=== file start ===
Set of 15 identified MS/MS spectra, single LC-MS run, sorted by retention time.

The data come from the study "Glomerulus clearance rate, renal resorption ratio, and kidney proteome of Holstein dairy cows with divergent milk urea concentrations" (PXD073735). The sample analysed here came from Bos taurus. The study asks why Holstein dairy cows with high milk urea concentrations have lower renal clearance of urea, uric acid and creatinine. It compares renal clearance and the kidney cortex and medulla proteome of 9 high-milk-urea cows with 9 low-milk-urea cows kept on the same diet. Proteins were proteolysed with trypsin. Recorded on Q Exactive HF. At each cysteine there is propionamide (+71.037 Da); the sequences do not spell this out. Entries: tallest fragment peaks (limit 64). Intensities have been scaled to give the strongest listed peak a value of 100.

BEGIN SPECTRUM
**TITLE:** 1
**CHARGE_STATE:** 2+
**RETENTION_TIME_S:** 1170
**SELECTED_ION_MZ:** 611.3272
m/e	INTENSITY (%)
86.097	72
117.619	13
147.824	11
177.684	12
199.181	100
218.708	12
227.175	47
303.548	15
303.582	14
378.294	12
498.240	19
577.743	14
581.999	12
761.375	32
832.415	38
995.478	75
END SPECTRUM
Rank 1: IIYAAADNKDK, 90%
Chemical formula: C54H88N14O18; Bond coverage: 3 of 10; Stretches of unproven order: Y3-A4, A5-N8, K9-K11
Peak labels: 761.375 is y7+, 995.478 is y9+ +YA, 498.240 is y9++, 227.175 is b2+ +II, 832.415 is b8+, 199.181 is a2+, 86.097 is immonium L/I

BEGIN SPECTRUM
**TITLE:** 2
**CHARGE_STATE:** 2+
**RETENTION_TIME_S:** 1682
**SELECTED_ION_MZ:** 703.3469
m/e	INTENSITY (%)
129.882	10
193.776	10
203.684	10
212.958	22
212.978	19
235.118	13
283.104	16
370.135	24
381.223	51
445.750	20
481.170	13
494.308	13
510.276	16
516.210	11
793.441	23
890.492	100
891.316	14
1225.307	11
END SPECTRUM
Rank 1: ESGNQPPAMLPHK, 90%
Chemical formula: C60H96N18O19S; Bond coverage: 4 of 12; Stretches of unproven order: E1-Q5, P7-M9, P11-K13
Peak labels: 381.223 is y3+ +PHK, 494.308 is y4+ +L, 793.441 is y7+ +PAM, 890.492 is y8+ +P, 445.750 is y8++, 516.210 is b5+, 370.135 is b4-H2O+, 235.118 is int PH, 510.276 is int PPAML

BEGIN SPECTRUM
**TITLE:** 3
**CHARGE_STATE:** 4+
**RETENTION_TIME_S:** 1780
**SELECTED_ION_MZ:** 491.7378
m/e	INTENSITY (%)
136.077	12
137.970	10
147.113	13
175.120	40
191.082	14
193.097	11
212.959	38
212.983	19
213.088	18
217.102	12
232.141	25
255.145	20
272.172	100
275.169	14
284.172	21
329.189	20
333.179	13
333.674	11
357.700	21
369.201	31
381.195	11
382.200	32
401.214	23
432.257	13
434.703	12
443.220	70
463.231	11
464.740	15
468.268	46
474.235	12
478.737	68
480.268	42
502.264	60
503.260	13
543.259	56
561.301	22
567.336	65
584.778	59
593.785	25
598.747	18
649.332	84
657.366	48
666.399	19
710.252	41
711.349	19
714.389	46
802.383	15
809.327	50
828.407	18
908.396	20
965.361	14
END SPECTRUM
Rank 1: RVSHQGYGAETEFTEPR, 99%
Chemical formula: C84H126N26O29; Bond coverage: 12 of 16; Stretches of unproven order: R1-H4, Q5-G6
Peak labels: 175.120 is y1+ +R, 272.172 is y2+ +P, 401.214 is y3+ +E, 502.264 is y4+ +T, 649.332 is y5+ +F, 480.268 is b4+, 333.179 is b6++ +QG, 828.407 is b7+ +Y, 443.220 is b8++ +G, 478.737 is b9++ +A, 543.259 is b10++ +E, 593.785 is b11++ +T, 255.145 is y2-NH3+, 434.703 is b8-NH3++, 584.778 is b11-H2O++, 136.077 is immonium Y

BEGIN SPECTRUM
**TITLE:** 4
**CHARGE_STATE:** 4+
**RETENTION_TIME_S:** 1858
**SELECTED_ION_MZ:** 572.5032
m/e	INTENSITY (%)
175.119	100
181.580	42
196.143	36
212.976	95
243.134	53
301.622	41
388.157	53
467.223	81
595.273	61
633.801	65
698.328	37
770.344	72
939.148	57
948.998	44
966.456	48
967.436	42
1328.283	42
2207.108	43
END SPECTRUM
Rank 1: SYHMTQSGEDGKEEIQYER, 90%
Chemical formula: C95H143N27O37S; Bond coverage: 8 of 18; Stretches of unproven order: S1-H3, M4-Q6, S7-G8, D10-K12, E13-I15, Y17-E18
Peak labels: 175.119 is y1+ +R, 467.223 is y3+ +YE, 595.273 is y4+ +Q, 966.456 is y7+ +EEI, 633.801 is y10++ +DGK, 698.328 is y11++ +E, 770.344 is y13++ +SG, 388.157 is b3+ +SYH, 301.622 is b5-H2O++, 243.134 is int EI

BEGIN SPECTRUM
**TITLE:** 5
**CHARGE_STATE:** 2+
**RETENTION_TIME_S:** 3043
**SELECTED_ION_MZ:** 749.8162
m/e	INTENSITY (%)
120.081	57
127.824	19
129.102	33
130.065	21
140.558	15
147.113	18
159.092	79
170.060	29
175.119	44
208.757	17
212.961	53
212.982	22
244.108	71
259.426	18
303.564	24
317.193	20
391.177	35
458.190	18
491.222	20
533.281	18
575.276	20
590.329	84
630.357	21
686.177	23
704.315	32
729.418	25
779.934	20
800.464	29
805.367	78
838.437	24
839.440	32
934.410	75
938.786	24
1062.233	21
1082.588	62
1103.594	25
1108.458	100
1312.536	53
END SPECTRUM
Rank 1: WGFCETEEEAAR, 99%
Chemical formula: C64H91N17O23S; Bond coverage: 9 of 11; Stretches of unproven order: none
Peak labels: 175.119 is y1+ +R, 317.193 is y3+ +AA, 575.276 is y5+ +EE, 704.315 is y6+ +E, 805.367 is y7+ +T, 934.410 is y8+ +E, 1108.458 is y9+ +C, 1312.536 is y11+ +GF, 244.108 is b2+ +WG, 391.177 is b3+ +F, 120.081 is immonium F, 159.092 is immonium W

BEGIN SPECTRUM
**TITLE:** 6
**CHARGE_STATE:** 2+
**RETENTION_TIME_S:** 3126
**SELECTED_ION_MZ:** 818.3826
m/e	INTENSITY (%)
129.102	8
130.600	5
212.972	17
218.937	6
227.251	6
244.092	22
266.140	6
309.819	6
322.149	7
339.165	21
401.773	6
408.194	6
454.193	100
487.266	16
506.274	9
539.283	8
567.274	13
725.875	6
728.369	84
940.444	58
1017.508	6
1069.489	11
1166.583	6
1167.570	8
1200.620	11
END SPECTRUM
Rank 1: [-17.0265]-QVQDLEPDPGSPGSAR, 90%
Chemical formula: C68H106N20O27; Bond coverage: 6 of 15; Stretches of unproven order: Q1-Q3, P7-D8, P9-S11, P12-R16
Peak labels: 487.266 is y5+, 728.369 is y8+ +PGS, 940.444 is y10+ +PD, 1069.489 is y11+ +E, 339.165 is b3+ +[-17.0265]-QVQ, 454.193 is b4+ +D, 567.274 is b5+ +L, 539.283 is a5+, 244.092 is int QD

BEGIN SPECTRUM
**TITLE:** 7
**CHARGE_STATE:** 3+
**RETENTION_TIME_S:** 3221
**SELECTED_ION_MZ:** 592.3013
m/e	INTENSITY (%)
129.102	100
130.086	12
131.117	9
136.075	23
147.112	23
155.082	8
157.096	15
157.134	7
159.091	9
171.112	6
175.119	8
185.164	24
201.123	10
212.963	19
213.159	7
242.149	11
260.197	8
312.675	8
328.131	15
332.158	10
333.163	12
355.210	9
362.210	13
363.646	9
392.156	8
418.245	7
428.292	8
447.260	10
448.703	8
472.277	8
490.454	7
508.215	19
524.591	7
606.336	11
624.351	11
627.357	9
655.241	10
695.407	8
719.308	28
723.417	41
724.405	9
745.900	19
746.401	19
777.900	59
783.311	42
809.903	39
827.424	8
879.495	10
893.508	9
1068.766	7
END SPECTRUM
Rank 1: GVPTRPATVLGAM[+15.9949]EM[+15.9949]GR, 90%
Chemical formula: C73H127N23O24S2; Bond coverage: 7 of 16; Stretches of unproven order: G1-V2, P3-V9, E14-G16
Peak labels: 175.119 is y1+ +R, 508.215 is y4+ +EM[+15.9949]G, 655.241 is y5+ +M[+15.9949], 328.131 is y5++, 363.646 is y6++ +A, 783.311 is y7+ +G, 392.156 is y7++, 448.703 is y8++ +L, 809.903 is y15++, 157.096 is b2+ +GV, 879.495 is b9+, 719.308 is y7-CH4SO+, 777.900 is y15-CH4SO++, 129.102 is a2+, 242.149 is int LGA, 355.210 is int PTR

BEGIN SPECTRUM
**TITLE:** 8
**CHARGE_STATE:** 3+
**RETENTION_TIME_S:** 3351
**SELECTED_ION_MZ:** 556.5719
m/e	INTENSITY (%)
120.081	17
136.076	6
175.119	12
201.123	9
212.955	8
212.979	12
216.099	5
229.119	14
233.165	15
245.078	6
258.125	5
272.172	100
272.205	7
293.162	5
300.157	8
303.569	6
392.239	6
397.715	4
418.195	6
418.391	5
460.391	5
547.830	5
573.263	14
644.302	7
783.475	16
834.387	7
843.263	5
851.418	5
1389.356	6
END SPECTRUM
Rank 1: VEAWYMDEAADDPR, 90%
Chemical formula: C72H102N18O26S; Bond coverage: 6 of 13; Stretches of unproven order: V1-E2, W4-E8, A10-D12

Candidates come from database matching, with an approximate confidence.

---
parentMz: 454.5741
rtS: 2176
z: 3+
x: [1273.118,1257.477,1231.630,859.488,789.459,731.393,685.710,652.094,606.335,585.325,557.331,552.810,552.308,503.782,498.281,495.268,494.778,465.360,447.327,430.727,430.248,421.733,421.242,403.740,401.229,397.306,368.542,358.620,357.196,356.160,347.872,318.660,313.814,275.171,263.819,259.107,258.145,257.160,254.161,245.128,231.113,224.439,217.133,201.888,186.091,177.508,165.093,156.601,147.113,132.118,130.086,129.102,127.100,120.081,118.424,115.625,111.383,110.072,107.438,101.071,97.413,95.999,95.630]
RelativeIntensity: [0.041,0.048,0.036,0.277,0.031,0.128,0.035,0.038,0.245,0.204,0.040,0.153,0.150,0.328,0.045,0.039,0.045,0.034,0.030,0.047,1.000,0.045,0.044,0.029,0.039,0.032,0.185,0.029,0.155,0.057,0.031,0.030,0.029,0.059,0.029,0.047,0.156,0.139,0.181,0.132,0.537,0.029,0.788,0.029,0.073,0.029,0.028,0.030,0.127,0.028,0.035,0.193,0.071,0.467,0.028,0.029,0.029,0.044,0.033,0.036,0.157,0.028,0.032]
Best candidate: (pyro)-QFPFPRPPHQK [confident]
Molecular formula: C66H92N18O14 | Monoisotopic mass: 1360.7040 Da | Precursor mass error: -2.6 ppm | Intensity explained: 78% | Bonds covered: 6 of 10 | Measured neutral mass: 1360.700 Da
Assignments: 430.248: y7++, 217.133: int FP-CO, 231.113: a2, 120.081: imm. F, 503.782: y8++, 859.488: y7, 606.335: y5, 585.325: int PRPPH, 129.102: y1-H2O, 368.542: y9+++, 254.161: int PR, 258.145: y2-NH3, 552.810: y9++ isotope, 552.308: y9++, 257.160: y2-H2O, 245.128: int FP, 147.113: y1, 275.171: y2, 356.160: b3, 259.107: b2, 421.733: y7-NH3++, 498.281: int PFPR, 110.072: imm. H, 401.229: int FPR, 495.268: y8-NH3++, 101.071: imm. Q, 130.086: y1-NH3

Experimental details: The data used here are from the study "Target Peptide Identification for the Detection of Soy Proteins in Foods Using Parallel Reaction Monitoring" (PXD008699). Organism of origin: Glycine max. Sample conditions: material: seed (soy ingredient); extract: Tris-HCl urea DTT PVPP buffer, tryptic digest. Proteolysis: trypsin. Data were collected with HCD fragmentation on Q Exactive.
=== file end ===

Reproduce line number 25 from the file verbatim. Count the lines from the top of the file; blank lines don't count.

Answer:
END SPECTRUM